You could get a 10ft dinghy or tender, such as a baywalker, they can be rowed or sailed, and big enough for 3 adults.
Theoretically at least, people can use tenders if they have to abandon ship in the middle of the ocean, so should be quite stable.
Though if the winds are high and you're not very experienced or there are no winds to speak of, may be good to simply use it as a row boat.
Another benefit is that if you do later decide to upgrade to a keelboat, you can use it as your tender, or boat for going to and from shore, if you are at anchor or moored.
I'd strongly advise against a laser or any other racing class dinghies, since they aren't as stable nor as roomy. For instanec in a laser there is only enough room for your shins in the boat.
wheras a tender boat while slower, is roomy enough to carry cargo along with passengers.
In terms of the three year old, as with everyone should be wearing a life-jacket, and it would be best to practice swiming beforehand. Children are old enough to swim as early as 6-months, and at 3 they can do it in a variety of ways.
It would also be a good idea to practice capsizing and recovery, it will actually enhance how safe everyone feels, as they can overcome their fear of capsizing or ending up in the water and build confidence. You may wish to take a basic dinghy sailing course, so can learn about the proper procedures yourself first. Though basically it is, walk off the boat when it's capsizing, when in the water ask if everyone is okay and make sure, then point the bow into the wind, pull down or even get on the centerboard to right the boat, then swim around to the transom and get in, with preferably some lines like the mainsheet to haul yourself in, then help others in, while making sure boat stays in irons, bail out the boat, ang get underway. So that way if it does happen in an unplanned fashion, everyone will know what to do, and you can continue sailing afterwards. Who knows, maybe on a hot day, when the water is warm, everyone will be up for a swim, it certainly is one of the ways of doing so.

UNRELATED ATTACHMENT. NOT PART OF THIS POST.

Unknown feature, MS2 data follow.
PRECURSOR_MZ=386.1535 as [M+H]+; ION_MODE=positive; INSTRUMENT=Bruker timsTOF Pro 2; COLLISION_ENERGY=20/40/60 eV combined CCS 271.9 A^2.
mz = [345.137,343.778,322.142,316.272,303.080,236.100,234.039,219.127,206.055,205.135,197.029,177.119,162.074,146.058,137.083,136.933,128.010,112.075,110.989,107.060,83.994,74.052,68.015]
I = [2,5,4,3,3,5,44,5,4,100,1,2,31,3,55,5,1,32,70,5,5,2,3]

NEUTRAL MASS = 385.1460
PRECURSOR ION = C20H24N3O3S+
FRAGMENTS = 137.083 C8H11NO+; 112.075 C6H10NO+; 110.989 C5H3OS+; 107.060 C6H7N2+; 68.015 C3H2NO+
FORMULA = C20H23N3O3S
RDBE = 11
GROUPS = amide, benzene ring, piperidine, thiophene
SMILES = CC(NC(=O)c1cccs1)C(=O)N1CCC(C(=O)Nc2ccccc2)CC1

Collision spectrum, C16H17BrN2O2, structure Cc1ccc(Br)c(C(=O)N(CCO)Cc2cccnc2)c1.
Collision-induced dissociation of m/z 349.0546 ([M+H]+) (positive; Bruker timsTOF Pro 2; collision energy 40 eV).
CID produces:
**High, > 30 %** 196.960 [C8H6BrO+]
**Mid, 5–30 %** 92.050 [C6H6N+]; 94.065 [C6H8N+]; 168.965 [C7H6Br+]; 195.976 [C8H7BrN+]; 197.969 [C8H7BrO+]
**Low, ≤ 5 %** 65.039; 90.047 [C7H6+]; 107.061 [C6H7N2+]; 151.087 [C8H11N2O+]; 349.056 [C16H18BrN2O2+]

Also it's good to also know and practice crew-overboard procedures, which is useful not only if someone falls out, but also if something gets dropped overboard. Go on a beam reach, perpendicular to the wind for around 3 boat lengths, then tack or turn through the wind onto a broad-reach or going 45 degrees with the wind, then harden sheets to a close reach, going into the wind, and loosen them to break as you approach the overboarded on the leeward side, practice with something like a spare lifejacket.